In addition to persistent thoughts, almost any form of makyo is more likely to break up through the compassionate use of the stick: fantasies, illusory sensations, hallucinations, and obstructive psychological states. By focusing the power of mind the stick may, for example, enable us to see the insubstantiality of fear, and to work through even lifelong fears.
But what about when the stick itself is the object of fear? If our aversion to the stick is fairly mild (and it does take most of us a little time to learn to fully relax and appreciate it), just continuing to work with it usually leads us to discover its benefits. But there are also those for whom the stick is disturbing, such as when it elicits memories of childhood physical abuse. Even these people can overcome their negative associations with the stick, but it is sometimes better that they not be struck. Participants are told in sesshin (the only time the stick is used without the sitter asking for it) to write a note to the monitors if any problems develop with the stick; they may either decline to be struck altogether or ask that the stick be used much less. Mutual trust between monitor and sitter is absolutely essential in order for the stick to be truly helpful.
Persistent fear of the stick is not the only reason to recommend against it. There are men and women of such finely-tuned psyches that to use the stick on them would be more of a hindrance than a help. Pregnant women are generally not hit (or hit only very lightly), as we don’t really know how it might affect the fetus. Then there are those rare individuals who simply don’t need the stick. The Buddha is reported to have said, “A high-class horse moves at even the shadow of the whip,” and some such horses are still around. But how many? Some people are able to mobilize their inner resources to sit with great energy without the stick, and a few of them are able to use that energy to come to awakening. But energy is a relative thing, and the stick will boost the efforts of nearly every one of us. At least until their initial breakthrough, average practitioners of Zen, like average horses, need all the help they can get.
In spite of the power of the stick and its long pedigree in Zen, it is probably the most misunderstood feature of traditional Zen training. Most of us, as we grow up, naturally tend to regard being struck with a stick as punishment; in most cases, probably, it was. But not in Zen. (Actually, I have heard reports of the misuse of the stick at some Japanese monasteries where monitoring duties are rotated among all the monks; it is sometimes used there by bad monks to settle scores. But no such abuses occur, to my knowledge, in the Rochester Zen Center lineage, where only a handful of seasoned practitioners are allowed to use the stick.)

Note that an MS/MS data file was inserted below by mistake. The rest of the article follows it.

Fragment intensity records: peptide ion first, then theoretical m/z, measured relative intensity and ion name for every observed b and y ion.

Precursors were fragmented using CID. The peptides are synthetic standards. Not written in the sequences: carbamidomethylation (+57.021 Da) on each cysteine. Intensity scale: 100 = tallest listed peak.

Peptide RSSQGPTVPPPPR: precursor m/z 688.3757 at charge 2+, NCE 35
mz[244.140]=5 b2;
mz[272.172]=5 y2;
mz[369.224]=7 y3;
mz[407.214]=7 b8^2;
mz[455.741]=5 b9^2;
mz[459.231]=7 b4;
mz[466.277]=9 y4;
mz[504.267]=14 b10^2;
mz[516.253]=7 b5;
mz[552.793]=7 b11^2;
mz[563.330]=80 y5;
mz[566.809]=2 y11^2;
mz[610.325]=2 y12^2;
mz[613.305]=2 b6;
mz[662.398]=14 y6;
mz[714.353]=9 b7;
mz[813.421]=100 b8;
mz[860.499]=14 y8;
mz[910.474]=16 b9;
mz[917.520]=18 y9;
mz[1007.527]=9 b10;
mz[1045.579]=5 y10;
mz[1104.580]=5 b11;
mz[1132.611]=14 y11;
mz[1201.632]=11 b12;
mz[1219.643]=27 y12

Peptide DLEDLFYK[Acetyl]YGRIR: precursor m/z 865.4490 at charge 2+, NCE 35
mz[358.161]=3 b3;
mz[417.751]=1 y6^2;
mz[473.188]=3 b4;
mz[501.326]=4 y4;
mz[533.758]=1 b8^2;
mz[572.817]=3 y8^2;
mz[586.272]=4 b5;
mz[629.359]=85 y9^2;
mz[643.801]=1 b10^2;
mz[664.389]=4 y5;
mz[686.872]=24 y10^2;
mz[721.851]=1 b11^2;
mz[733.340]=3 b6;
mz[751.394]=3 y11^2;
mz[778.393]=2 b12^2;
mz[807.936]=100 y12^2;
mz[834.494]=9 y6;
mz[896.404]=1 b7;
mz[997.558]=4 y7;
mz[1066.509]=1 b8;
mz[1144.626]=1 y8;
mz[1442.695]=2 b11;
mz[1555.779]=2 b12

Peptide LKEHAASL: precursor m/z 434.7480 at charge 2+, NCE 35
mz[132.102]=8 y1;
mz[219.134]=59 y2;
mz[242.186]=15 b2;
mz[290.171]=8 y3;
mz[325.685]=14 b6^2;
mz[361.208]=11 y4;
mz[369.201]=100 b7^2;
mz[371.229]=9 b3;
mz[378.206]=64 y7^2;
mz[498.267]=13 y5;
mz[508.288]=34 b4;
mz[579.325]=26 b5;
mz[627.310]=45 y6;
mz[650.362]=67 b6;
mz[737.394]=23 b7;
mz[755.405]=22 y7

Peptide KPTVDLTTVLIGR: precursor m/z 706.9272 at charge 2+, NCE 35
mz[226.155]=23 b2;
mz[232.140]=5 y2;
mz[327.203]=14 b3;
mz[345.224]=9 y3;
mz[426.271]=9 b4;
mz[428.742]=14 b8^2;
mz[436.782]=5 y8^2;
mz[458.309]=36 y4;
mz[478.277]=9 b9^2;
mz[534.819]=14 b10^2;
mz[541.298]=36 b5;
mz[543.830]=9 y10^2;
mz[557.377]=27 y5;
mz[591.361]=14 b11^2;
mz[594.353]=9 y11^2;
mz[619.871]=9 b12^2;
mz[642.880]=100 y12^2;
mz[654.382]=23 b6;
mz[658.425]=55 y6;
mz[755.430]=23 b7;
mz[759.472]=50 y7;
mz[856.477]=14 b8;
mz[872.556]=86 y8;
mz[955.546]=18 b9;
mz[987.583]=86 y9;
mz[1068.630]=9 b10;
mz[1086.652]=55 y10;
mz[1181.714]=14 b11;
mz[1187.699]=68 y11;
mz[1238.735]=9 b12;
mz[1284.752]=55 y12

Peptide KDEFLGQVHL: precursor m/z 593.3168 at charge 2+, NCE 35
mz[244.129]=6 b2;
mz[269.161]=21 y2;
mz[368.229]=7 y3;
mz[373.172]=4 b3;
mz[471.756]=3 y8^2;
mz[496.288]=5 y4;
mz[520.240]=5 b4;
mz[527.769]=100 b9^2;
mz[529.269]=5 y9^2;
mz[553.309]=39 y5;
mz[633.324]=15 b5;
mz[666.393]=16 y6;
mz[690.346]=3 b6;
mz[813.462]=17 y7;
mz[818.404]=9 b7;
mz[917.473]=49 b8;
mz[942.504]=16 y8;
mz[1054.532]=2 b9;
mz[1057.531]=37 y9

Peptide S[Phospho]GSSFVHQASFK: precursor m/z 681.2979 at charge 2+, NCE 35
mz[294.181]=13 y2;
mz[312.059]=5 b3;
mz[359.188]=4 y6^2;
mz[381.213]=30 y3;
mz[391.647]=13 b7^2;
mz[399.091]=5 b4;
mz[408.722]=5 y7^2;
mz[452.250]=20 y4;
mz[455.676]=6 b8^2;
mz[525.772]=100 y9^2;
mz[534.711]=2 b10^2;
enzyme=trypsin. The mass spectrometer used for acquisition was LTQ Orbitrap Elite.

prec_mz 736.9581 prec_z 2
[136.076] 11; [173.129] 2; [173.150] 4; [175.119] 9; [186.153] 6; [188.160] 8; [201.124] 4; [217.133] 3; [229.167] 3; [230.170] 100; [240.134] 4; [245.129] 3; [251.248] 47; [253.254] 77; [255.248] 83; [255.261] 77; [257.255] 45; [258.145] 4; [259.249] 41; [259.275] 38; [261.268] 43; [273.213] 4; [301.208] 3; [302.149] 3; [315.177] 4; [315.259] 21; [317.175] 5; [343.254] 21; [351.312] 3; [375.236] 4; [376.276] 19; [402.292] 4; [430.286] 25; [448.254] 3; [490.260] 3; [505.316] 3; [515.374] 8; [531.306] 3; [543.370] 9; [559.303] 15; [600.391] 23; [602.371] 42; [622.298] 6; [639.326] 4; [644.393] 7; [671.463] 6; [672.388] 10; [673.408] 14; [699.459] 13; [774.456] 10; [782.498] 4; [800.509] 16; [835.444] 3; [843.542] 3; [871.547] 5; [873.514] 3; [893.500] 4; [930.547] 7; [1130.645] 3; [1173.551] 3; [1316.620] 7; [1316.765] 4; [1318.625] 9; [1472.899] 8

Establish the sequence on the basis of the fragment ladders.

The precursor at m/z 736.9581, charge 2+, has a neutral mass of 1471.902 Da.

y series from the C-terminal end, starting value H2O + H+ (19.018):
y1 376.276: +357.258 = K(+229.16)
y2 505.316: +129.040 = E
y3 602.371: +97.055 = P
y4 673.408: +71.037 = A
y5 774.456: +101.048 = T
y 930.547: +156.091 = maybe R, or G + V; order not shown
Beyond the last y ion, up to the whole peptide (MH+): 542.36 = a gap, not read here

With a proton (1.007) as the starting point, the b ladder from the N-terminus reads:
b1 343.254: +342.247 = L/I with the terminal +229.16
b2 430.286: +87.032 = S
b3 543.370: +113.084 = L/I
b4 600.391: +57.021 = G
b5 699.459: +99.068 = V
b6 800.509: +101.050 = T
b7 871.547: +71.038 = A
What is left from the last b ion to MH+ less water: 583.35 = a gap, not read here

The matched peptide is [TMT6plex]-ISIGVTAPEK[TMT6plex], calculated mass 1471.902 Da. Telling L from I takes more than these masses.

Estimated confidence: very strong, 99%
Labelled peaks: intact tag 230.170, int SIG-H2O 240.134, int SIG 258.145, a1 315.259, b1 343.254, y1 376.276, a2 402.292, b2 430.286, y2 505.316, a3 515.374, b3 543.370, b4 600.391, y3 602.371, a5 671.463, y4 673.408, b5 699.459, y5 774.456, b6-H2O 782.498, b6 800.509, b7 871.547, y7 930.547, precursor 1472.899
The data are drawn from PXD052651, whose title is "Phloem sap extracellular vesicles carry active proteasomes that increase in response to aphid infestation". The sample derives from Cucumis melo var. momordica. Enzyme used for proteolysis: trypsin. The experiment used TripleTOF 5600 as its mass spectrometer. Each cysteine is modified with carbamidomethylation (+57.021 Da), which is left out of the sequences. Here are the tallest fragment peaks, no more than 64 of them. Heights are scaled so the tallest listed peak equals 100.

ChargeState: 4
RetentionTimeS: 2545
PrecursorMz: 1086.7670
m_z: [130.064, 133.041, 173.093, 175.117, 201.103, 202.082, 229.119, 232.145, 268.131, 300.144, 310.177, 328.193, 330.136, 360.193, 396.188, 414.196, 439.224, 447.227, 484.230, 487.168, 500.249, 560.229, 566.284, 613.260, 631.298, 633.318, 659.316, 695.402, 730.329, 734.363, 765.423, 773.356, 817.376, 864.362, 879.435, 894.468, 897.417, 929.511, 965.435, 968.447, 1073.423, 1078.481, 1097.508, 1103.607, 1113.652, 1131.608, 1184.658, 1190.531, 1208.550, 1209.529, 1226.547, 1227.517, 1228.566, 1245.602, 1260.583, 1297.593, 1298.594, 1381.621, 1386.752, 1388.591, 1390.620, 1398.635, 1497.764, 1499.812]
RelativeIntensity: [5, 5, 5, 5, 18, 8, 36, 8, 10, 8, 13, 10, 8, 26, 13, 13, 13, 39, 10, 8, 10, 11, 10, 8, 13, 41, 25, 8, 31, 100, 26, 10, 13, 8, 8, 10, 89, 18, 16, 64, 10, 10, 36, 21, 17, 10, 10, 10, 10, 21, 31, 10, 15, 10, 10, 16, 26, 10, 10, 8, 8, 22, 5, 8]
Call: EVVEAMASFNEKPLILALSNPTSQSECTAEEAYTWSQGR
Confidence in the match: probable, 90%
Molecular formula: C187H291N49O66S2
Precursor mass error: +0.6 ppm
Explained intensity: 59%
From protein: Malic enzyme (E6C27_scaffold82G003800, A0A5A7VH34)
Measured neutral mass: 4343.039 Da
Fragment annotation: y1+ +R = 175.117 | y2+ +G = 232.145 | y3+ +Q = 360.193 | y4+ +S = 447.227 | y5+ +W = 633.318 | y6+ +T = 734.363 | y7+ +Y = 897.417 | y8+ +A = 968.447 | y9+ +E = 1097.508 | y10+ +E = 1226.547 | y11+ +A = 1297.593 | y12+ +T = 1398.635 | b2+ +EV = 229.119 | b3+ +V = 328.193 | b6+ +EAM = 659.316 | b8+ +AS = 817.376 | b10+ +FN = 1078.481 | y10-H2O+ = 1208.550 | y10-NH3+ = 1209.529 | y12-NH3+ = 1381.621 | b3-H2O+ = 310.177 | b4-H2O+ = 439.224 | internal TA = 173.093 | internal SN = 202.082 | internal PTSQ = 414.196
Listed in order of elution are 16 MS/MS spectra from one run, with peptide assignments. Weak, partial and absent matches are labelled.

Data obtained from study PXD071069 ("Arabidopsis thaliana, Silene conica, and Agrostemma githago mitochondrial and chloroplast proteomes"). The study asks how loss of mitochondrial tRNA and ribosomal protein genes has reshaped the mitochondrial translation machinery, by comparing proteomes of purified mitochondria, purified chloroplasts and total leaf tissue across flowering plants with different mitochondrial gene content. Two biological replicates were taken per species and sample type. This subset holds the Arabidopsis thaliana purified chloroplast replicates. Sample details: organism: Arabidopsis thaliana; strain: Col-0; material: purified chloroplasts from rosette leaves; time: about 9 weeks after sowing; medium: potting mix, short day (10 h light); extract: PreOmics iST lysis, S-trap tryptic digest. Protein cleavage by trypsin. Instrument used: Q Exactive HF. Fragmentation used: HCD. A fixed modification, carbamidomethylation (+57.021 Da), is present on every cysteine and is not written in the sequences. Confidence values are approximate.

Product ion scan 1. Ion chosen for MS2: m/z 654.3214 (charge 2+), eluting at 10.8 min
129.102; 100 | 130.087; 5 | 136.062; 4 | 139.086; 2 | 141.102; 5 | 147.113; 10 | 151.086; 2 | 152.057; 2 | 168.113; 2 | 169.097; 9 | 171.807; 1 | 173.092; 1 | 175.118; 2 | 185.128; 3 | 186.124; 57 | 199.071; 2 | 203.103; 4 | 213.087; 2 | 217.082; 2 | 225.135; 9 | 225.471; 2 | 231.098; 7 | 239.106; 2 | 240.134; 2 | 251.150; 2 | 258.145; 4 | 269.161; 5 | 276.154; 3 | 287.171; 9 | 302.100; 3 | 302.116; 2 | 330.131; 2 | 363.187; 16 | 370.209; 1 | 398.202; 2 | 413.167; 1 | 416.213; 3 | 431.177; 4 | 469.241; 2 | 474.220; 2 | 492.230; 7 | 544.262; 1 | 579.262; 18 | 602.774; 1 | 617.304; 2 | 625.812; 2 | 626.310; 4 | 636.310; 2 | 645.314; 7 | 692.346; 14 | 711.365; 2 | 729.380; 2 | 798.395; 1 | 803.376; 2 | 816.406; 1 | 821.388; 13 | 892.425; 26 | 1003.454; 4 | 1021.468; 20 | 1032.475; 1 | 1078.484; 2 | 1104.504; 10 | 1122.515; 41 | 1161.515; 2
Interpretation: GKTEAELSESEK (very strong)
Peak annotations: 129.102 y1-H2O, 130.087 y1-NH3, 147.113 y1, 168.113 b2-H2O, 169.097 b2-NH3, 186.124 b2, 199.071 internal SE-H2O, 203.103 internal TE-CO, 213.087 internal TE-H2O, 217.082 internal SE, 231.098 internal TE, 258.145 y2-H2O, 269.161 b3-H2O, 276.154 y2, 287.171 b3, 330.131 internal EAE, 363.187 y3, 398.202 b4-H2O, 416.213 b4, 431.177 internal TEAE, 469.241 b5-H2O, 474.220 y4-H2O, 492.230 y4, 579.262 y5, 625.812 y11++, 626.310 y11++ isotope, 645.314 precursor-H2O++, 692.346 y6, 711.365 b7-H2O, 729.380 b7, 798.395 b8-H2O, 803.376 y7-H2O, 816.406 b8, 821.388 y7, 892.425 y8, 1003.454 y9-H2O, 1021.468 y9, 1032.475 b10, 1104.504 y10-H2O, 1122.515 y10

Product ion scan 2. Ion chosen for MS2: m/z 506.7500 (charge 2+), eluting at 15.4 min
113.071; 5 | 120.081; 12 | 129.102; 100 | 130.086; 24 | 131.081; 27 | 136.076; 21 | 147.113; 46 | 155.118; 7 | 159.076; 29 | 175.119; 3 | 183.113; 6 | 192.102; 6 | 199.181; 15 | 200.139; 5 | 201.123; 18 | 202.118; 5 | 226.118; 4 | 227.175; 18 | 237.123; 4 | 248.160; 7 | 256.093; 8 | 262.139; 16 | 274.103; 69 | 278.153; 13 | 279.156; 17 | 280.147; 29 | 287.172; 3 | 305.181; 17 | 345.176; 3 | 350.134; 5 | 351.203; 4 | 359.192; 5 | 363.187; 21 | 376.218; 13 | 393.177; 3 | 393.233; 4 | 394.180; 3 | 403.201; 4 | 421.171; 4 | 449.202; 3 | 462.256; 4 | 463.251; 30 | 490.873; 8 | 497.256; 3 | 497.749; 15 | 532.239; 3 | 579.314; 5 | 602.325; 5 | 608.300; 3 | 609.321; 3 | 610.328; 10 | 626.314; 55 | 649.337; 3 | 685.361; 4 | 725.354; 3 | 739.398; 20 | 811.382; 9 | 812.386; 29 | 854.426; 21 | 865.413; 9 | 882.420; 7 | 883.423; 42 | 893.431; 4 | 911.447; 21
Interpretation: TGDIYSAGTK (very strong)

The stick may be applied to rouse a sleepy sitter, enliven a weary one, or spur on one who is striving hard, but under no circumstances is it used as punishment or out of any sense of ill will. Every strike of the stick is an affirmation of faith in the sitter. Each “Whack, whack! Whack, whack!” may be heard as, “The energy of the whole universe is yours!
You can go further, deeper! You, too, can realize your innate perfection!”
The stick, then, is nothing less than a means of focusing the energy and force of the monitors and the sesshin as a whole and transferring it to each sitter. Seen this way, the use of the stick is an act of true compassion. Most monitors, it seems, would welcome the chance to sit through full rounds of zazen without having to get up to use the stick (and the irony is not lost on them that it wasn’t until they reached this level of ease while sitting that they were assigned monitoring duties). Sesshin participants turn a corner in their practice when they realize what a service the monitors are providing, and that, along with their teacher, they are their closest allies.
It must never be forgotten that the monitors were once at the other end of the stick. Most of them spent years there, learning, through direct experience, that the stick is first and last an instrument of compassion. They know, as well as anyone can, the great value of the stick when it is accepted openly and trustingly, without resistance. And this experience of theirs gives rise to deep gratitude − gratitude not only to the monitors who actually encouraged them with it, but to their teacher and all of the teachers and masters before him who included the stick in their training methods as a means of liberating human beings and preserving the strength and vigor of the Zen sect.